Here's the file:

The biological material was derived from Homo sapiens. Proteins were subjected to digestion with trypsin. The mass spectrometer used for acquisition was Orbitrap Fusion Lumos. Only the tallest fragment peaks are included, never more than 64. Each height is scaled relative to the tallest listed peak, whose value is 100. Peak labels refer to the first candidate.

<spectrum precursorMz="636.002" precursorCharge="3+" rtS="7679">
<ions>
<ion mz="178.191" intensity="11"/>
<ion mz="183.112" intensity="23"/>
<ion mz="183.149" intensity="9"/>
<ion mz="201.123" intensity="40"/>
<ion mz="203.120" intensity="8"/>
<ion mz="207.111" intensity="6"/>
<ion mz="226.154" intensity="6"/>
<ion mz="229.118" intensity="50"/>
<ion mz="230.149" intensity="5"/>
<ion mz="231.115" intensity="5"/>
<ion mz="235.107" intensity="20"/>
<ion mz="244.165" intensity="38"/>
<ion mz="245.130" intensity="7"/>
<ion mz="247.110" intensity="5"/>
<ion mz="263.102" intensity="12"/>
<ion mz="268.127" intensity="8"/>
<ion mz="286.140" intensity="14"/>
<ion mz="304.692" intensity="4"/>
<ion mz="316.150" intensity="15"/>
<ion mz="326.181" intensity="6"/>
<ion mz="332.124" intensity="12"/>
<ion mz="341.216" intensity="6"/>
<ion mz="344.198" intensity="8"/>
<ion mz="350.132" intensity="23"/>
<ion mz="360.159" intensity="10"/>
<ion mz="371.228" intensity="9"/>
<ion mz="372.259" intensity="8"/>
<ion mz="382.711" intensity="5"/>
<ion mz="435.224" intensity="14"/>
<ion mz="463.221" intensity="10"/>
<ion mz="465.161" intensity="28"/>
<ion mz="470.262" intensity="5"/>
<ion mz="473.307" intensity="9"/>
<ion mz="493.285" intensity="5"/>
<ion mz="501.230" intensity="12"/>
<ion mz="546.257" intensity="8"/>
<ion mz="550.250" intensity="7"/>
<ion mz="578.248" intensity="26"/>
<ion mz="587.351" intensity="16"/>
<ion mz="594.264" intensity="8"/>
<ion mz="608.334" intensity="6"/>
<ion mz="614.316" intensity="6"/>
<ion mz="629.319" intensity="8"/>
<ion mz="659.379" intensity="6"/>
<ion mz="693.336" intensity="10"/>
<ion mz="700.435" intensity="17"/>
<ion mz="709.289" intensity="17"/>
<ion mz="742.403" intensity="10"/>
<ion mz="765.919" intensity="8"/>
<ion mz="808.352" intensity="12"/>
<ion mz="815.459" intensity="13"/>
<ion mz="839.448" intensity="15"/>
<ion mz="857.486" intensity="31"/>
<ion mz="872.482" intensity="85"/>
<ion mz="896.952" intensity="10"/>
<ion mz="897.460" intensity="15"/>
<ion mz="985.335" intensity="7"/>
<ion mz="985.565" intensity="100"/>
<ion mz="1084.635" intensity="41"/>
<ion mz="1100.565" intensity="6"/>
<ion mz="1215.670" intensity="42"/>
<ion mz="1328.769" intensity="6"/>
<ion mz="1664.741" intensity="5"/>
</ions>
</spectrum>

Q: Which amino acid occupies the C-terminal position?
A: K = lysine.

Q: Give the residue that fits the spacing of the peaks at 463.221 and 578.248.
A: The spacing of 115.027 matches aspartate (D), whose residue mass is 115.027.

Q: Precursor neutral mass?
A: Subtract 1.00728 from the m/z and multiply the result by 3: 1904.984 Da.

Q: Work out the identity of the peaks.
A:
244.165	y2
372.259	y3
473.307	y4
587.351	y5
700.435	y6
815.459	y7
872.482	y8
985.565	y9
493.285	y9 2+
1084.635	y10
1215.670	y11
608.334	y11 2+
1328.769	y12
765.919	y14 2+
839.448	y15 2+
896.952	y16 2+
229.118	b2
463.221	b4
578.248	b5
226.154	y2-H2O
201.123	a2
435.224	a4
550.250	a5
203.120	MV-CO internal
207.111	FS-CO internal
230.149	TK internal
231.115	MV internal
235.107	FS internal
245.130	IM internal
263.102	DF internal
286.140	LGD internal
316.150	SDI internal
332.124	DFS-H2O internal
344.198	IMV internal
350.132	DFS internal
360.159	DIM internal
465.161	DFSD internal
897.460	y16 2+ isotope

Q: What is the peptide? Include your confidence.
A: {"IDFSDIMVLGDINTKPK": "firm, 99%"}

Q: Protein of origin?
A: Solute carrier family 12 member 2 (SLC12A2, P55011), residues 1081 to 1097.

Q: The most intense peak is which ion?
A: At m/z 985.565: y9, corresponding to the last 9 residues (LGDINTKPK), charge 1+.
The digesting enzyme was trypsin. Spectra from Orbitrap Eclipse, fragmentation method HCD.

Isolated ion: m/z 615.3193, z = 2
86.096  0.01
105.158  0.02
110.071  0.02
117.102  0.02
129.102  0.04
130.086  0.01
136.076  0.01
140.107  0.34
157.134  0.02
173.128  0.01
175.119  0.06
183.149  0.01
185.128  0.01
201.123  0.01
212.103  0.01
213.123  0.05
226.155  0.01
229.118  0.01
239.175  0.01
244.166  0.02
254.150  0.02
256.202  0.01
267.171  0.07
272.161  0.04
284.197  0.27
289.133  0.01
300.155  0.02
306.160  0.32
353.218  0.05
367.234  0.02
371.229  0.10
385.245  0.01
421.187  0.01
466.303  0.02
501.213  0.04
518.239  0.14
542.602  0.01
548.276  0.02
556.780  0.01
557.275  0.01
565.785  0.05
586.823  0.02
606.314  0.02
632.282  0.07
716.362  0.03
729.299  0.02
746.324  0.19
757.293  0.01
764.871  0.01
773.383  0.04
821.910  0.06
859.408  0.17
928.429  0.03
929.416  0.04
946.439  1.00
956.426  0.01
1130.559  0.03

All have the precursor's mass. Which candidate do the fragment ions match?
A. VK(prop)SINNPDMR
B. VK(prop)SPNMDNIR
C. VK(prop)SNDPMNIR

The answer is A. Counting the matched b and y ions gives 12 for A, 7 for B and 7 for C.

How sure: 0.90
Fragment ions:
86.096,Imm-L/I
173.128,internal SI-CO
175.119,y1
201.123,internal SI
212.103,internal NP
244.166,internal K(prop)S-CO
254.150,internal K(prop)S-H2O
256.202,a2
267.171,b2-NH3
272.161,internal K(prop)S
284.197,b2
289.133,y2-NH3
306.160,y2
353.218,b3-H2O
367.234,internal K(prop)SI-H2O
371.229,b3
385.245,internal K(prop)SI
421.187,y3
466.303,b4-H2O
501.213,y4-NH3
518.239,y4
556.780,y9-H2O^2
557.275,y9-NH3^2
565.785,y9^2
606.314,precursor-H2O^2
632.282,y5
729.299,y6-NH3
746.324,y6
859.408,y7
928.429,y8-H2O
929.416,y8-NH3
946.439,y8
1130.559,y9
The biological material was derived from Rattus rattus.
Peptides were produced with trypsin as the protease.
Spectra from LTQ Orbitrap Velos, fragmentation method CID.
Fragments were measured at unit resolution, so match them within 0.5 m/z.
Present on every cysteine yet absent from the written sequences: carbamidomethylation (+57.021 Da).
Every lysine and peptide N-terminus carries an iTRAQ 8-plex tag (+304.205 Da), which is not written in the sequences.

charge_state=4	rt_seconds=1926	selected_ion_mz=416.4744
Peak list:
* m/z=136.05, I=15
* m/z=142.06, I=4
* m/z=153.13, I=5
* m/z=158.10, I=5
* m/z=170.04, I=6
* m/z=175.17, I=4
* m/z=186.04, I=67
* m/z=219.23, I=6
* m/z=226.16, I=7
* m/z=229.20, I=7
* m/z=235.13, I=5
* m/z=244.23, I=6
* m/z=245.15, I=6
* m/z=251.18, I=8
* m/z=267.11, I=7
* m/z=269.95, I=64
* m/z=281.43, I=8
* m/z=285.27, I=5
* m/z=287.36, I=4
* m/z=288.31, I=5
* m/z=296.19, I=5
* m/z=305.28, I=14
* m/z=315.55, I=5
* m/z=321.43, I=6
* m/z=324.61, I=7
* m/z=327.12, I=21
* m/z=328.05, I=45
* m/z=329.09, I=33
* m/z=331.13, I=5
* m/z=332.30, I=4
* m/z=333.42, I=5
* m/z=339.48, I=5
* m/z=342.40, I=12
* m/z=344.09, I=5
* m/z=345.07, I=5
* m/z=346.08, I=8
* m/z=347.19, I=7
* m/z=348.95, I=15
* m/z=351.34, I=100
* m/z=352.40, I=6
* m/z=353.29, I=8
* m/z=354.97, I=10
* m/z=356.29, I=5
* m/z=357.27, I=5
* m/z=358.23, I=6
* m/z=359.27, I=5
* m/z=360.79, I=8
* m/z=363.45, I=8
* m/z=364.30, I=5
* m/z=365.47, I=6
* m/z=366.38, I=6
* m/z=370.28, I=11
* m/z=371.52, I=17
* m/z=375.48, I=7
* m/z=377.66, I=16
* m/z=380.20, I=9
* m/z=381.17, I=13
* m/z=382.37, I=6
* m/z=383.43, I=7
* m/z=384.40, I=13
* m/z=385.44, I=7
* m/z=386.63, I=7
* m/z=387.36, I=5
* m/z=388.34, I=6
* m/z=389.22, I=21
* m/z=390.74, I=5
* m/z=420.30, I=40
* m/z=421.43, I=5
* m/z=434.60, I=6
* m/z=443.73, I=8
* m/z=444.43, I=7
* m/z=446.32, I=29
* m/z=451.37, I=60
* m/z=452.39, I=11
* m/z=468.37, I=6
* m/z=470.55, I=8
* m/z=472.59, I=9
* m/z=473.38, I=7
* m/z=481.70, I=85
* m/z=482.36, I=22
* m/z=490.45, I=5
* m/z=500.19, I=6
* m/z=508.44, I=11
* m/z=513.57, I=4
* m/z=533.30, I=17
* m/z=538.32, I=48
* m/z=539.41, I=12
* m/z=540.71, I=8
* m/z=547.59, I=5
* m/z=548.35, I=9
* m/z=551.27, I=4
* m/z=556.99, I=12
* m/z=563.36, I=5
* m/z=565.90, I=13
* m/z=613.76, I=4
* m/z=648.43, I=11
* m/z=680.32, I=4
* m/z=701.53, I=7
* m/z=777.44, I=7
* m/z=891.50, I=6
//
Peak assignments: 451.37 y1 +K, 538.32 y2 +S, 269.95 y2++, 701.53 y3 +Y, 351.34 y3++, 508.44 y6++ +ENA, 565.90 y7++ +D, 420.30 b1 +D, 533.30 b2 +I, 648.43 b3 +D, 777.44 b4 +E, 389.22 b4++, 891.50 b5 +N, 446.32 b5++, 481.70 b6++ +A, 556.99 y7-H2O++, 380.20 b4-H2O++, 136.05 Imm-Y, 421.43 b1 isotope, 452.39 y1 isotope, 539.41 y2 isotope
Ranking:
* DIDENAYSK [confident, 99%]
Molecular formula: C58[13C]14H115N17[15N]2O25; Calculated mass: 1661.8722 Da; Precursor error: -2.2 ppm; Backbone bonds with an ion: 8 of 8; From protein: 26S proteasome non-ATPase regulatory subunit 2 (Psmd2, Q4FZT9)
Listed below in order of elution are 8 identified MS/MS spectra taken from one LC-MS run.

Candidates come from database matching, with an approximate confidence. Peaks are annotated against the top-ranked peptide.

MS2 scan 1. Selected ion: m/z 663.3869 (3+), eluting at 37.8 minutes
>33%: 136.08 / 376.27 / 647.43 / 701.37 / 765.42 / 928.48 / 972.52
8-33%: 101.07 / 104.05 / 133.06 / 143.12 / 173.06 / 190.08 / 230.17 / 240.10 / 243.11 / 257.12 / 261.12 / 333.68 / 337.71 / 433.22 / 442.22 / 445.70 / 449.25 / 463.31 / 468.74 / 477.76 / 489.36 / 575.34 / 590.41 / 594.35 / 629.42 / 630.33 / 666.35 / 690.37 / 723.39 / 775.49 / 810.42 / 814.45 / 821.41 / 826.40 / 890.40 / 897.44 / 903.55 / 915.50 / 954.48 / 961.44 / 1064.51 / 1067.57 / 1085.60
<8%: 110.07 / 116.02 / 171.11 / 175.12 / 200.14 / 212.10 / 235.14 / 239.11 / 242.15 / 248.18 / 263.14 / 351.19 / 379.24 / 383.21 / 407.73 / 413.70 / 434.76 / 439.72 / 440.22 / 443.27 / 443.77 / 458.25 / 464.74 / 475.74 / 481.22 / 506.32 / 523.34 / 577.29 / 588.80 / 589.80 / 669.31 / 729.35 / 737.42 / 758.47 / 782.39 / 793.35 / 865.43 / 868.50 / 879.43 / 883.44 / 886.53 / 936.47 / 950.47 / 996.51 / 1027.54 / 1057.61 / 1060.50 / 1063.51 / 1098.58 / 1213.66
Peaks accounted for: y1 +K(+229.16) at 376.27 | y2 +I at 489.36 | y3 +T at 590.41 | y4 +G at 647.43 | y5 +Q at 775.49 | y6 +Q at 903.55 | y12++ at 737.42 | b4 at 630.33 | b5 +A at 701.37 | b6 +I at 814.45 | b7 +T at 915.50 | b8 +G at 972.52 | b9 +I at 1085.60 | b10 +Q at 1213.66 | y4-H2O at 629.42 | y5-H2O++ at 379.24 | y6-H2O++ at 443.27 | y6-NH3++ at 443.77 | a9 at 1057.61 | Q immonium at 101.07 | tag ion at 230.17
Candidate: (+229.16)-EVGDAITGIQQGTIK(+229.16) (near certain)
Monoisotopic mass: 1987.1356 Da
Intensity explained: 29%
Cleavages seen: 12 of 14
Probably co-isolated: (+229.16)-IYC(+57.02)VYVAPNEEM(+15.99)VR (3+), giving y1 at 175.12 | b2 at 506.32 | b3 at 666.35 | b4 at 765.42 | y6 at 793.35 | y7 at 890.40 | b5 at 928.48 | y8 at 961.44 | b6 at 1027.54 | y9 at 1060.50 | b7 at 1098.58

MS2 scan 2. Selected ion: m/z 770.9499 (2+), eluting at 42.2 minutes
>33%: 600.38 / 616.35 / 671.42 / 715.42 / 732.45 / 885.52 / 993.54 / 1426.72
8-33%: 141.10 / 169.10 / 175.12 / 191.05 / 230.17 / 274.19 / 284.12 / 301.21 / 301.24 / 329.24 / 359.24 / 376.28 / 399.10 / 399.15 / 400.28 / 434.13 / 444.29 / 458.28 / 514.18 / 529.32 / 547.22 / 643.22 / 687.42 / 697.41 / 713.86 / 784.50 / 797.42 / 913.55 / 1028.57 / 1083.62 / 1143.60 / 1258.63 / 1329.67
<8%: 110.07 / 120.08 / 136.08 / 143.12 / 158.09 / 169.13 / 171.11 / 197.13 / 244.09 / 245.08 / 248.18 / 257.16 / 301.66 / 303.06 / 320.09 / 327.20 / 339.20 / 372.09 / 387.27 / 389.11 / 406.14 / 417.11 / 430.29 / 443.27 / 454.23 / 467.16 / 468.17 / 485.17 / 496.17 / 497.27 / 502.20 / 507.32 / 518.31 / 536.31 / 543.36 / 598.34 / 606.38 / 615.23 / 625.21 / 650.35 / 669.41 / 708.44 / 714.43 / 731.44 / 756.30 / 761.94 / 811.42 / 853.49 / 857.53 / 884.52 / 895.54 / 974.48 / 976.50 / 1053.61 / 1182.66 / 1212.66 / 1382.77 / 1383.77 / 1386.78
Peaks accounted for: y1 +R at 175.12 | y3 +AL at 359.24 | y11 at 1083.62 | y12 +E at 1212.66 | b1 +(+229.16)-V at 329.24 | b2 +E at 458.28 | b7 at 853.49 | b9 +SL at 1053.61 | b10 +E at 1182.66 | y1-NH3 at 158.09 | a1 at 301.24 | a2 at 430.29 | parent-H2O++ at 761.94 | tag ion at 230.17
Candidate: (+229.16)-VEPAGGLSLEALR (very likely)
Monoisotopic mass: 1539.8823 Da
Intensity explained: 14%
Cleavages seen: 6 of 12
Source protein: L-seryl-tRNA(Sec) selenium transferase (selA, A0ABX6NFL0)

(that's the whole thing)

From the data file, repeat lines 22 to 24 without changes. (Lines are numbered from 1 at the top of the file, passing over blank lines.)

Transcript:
<ion mz="316.150" intensity="15"/>
<ion mz="326.181" intensity="6"/>
<ion mz="332.124" intensity="12"/>